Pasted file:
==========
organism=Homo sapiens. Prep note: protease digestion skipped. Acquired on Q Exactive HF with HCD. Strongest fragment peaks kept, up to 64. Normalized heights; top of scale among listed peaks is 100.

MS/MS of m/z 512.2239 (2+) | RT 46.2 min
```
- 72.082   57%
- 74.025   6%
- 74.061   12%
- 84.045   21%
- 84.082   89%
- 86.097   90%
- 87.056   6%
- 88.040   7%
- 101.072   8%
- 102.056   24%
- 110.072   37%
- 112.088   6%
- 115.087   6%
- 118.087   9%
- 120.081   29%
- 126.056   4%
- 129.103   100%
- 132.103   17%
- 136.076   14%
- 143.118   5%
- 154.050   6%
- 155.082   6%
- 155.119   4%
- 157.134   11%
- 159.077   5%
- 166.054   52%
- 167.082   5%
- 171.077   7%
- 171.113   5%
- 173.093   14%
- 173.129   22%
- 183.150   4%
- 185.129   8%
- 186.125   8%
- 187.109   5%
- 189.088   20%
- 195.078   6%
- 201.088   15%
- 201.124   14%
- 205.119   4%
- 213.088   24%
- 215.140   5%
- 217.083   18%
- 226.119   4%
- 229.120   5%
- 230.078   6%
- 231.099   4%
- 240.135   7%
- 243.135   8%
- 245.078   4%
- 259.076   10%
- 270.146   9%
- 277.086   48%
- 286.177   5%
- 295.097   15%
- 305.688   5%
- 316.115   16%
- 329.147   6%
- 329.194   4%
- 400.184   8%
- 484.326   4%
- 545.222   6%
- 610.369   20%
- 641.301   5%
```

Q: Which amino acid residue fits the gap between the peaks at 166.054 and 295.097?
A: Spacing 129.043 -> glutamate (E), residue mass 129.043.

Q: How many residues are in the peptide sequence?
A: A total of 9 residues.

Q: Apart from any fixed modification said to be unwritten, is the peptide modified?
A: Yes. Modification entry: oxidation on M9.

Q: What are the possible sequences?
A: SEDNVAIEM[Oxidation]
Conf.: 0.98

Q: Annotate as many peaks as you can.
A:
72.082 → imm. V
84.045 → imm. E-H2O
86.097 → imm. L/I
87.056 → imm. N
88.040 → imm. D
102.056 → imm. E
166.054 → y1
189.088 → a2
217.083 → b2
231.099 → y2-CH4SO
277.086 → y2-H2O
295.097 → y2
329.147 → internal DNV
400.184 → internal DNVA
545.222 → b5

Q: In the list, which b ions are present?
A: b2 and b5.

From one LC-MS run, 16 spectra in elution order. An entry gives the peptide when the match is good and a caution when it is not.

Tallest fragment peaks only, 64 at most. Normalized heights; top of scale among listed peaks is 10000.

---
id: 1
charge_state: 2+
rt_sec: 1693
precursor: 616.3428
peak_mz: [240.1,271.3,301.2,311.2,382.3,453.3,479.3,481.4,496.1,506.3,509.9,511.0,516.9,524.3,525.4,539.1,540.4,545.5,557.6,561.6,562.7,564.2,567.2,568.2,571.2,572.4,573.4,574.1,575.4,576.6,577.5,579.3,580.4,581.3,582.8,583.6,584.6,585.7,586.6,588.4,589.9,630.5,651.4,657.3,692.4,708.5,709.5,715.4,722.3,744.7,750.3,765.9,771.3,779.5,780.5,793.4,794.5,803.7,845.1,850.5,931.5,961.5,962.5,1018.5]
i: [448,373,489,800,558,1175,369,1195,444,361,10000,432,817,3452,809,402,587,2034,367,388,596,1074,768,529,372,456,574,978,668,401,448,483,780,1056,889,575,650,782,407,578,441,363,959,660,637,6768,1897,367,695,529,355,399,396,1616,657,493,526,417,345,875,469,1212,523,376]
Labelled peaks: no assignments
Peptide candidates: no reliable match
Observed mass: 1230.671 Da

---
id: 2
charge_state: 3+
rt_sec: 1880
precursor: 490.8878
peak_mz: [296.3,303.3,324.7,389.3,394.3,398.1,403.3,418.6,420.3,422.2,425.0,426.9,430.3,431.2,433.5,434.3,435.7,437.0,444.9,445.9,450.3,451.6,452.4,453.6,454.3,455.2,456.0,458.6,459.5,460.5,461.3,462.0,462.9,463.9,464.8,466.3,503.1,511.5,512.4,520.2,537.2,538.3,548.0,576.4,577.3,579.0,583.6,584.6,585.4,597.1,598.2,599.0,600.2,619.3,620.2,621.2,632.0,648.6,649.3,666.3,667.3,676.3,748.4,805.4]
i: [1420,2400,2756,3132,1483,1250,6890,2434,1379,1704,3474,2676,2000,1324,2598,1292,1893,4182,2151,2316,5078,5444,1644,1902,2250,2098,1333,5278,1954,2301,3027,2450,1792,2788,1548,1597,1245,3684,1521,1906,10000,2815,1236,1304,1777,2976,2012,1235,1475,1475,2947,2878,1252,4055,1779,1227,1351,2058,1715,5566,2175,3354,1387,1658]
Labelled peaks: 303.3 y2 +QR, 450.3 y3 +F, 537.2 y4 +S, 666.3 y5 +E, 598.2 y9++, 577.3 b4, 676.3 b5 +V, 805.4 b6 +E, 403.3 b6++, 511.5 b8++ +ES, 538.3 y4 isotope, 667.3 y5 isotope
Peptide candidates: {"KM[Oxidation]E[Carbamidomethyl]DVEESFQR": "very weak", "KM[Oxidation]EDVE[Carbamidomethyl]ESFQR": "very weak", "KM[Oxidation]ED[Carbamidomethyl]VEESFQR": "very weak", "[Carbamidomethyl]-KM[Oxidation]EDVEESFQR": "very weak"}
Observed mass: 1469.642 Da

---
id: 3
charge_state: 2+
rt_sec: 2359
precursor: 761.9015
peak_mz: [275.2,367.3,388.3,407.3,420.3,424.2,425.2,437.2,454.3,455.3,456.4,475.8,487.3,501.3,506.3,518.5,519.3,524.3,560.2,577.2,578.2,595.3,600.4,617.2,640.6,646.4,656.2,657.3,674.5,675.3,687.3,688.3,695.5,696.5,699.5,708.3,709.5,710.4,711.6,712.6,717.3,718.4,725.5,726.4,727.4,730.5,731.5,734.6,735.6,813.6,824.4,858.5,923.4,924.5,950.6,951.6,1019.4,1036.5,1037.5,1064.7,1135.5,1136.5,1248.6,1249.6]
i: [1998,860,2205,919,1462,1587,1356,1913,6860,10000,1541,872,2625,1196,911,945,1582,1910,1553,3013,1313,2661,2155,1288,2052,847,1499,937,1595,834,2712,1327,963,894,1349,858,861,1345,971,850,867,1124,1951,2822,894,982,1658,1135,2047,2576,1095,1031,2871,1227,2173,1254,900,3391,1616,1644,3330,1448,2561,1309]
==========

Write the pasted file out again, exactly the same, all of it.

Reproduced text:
organism=Homo sapiens. Prep note: protease digestion skipped. Acquired on Q Exactive HF with HCD. Strongest fragment peaks kept, up to 64. Normalized heights; top of scale among listed peaks is 100.

MS/MS of m/z 512.2239 (2+) | RT 46.2 min
```
- 72.082   57%
- 74.025   6%
- 74.061   12%
- 84.045   21%
- 84.082   89%
- 86.097   90%
- 87.056   6%
- 88.040   7%
- 101.072   8%
- 102.056   24%
- 110.072   37%
- 112.088   6%
- 115.087   6%
- 118.087   9%
- 120.081   29%
- 126.056   4%
- 129.103   100%
- 132.103   17%
- 136.076   14%
- 143.118   5%
- 154.050   6%
- 155.082   6%
- 155.119   4%
- 157.134   11%
- 159.077   5%
- 166.054   52%
- 167.082   5%
- 171.077   7%
- 171.113   5%
- 173.093   14%
- 173.129   22%
- 183.150   4%
- 185.129   8%
- 186.125   8%
- 187.109   5%
- 189.088   20%
- 195.078   6%
- 201.088   15%
- 201.124   14%
- 205.119   4%
- 213.088   24%
- 215.140   5%
- 217.083   18%
- 226.119   4%
- 229.120   5%
- 230.078   6%
- 231.099   4%
- 240.135   7%
- 243.135   8%
- 245.078   4%
- 259.076   10%
- 270.146   9%
- 277.086   48%
- 286.177   5%
- 295.097   15%
- 305.688   5%
- 316.115   16%
- 329.147   6%
- 329.194   4%
- 400.184   8%
- 484.326   4%
- 545.222   6%
- 610.369   20%
- 641.301   5%
```

Q: Which amino acid residue fits the gap between the peaks at 166.054 and 295.097?
A: Spacing 129.043 -> glutamate (E), residue mass 129.043.

Q: How many residues are in the peptide sequence?
A: A total of 9 residues.

Q: Apart from any fixed modification said to be unwritten, is the peptide modified?
A: Yes. Modification entry: oxidation on M9.

Q: What are the possible sequences?
A: SEDNVAIEM[Oxidation]
Conf.: 0.98

Q: Annotate as many peaks as you can.
A:
72.082 → imm. V
84.045 → imm. E-H2O
86.097 → imm. L/I
87.056 → imm. N
88.040 → imm. D
102.056 → imm. E
166.054 → y1
189.088 → a2
217.083 → b2
231.099 → y2-CH4SO
277.086 → y2-H2O
295.097 → y2
329.147 → internal DNV
400.184 → internal DNVA
545.222 → b5

Q: In the list, which b ions are present?
A: b2 and b5.

From one LC-MS run, 16 spectra in elution order. An entry gives the peptide when the match is good and a caution when it is not.

Tallest fragment peaks only, 64 at most. Normalized heights; top of scale among listed peaks is 10000.

---
id: 1
charge_state: 2+
rt_sec: 1693
precursor: 616.3428
peak_mz: [240.1,271.3,301.2,311.2,382.3,453.3,479.3,481.4,496.1,506.3,509.9,511.0,516.9,524.3,525.4,539.1,540.4,545.5,557.6,561.6,562.7,564.2,567.2,568.2,571.2,572.4,573.4,574.1,575.4,576.6,577.5,579.3,580.4,581.3,582.8,583.6,584.6,585.7,586.6,588.4,589.9,630.5,651.4,657.3,692.4,708.5,709.5,715.4,722.3,744.7,750.3,765.9,771.3,779.5,780.5,793.4,794.5,803.7,845.1,850.5,931.5,961.5,962.5,1018.5]
i: [448,373,489,800,558,1175,369,1195,444,361,10000,432,817,3452,809,402,587,2034,367,388,596,1074,768,529,372,456,574,978,668,401,448,483,780,1056,889,575,650,782,407,578,441,363,959,660,637,6768,1897,367,695,529,355,399,396,1616,657,493,526,417,345,875,469,1212,523,376]
Labelled peaks: no assignments
Peptide candidates: no reliable match
Observed mass: 1230.671 Da

---
id: 2
charge_state: 3+
rt_sec: 1880
precursor: 490.8878
peak_mz: [296.3,303.3,324.7,389.3,394.3,398.1,403.3,418.6,420.3,422.2,425.0,426.9,430.3,431.2,433.5,434.3,435.7,437.0,444.9,445.9,450.3,451.6,452.4,453.6,454.3,455.2,456.0,458.6,459.5,460.5,461.3,462.0,462.9,463.9,464.8,466.3,503.1,511.5,512.4,520.2,537.2,538.3,548.0,576.4,577.3,579.0,583.6,584.6,585.4,597.1,598.2,599.0,600.2,619.3,620.2,621.2,632.0,648.6,649.3,666.3,667.3,676.3,748.4,805.4]
i: [1420,2400,2756,3132,1483,1250,6890,2434,1379,1704,3474,2676,2000,1324,2598,1292,1893,4182,2151,2316,5078,5444,1644,1902,2250,2098,1333,5278,1954,2301,3027,2450,1792,2788,1548,1597,1245,3684,1521,1906,10000,2815,1236,1304,1777,2976,2012,1235,1475,1475,2947,2878,1252,4055,1779,1227,1351,2058,1715,5566,2175,3354,1387,1658]
Labelled peaks: 303.3 y2 +QR, 450.3 y3 +F, 537.2 y4 +S, 666.3 y5 +E, 598.2 y9++, 577.3 b4, 676.3 b5 +V, 805.4 b6 +E, 403.3 b6++, 511.5 b8++ +ES, 538.3 y4 isotope, 667.3 y5 isotope
Peptide candidates: {"KM[Oxidation]E[Carbamidomethyl]DVEESFQR": "very weak", "KM[Oxidation]EDVE[Carbamidomethyl]ESFQR": "very weak", "KM[Oxidation]ED[Carbamidomethyl]VEESFQR": "very weak", "[Carbamidomethyl]-KM[Oxidation]EDVEESFQR": "very weak"}
Observed mass: 1469.642 Da

---
id: 3
charge_state: 2+
rt_sec: 2359
precursor: 761.9015
peak_mz: [275.2,367.3,388.3,407.3,420.3,424.2,425.2,437.2,454.3,455.3,456.4,475.8,487.3,501.3,506.3,518.5,519.3,524.3,560.2,577.2,578.2,595.3,600.4,617.2,640.6,646.4,656.2,657.3,674.5,675.3,687.3,688.3,695.5,696.5,699.5,708.3,709.5,710.4,711.6,712.6,717.3,718.4,725.5,726.4,727.4,730.5,731.5,734.6,735.6,813.6,824.4,858.5,923.4,924.5,950.6,951.6,1019.4,1036.5,1037.5,1064.7,1135.5,1136.5,1248.6,1249.6]
i: [1998,860,2205,919,1462,1587,1356,1913,6860,10000,1541,872,2625,1196,911,945,1582,1910,1553,3013,1313,2661,2155,1288,2052,847,1499,937,1595,834,2712,1327,963,894,1349,858,861,1345,971,850,867,1124,1951,2822,894,982,1658,1135,2047,2576,1095,1031,2871,1227,2173,1254,900,3391,1616,1644,3330,1448,2561,1309]